Dodgy spaghetti and the Mazda 787B
Not your average looking Mazda. The Mazda 787B was a Group C sports prototype racing car built by Mazda for use in the World Sportscar Championship, All Japan Sports Prototype Championship, as well as the 24 Hours of Le Mans from 1990 to 1991. The 787B was the last Wankel rotary-powered racing cars to compete in the World and Japanese championships, using Mazda's R26B engine.
The 59th 24 Hours of Le Mans, round four of the World Sportscar Championship, was the first time the race took place at the entirely new pit complex much to the pleasure of pit crews and drivers, after several years of having to use the notoriously cramped area, which became associated with the film Le Mans.
Mazdaspeed entered three cars and a spare. One of them was a 787 from the previous year, numbered 56, driven by Dieudonné, Yorino and Terada and two brand new 787B's. One of them was driven by Maurizio Sandro Sala who replaced the newly retired Katayama, Johansson and Kennedy numbered 18 (001) and the No. 55 (002) car of Weidler, Herbert and Gachot making its only appearance in its only race.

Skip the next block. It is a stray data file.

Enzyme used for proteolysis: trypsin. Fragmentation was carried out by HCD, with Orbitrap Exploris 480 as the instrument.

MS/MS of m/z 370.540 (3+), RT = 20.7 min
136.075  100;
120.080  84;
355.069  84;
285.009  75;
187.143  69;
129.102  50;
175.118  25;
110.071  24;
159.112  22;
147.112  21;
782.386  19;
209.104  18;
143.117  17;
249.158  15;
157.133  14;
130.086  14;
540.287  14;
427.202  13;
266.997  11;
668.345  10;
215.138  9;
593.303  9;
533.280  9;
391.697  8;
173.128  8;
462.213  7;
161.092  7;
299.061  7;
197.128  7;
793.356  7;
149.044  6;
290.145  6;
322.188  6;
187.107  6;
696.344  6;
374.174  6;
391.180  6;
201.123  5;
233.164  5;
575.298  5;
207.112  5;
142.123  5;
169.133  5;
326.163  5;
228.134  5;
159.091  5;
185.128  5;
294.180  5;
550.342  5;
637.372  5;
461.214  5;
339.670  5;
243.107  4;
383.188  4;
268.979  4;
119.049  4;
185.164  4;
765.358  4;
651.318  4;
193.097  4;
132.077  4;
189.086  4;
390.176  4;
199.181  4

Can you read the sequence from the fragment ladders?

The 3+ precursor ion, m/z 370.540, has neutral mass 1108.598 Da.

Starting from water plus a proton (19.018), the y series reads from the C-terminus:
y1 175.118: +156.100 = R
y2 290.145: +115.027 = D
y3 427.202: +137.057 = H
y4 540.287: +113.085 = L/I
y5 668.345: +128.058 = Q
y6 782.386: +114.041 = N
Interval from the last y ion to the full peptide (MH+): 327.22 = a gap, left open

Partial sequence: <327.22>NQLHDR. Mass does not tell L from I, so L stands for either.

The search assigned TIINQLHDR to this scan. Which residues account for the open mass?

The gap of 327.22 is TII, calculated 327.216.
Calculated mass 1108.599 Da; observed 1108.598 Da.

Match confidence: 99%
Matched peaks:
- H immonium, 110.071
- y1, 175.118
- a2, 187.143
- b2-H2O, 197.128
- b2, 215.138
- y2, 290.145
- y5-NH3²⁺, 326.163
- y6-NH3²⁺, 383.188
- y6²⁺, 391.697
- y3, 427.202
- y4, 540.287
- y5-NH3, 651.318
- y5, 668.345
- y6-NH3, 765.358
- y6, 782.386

Car no. 55 car took the lead after the C11 of Alain Ferté was forced to pit with mechanical problems. At the last pit-stop, Herbert asked to stay in the car, and went on to take the 787B across the finish line first, completing 362 laps and covering 4932.2 km (both new records for the recently modified circuit).
Herbert was so dehydrated that he had to be assisted out of the car and taken to the circuit's medical centre. As a result, he was unable to make it to the podium, leaving Weidler and Gachot to take up the celebrations. He later commented in a magazine interview that some “dodgy” spaghetti he ate before his shift was the cause.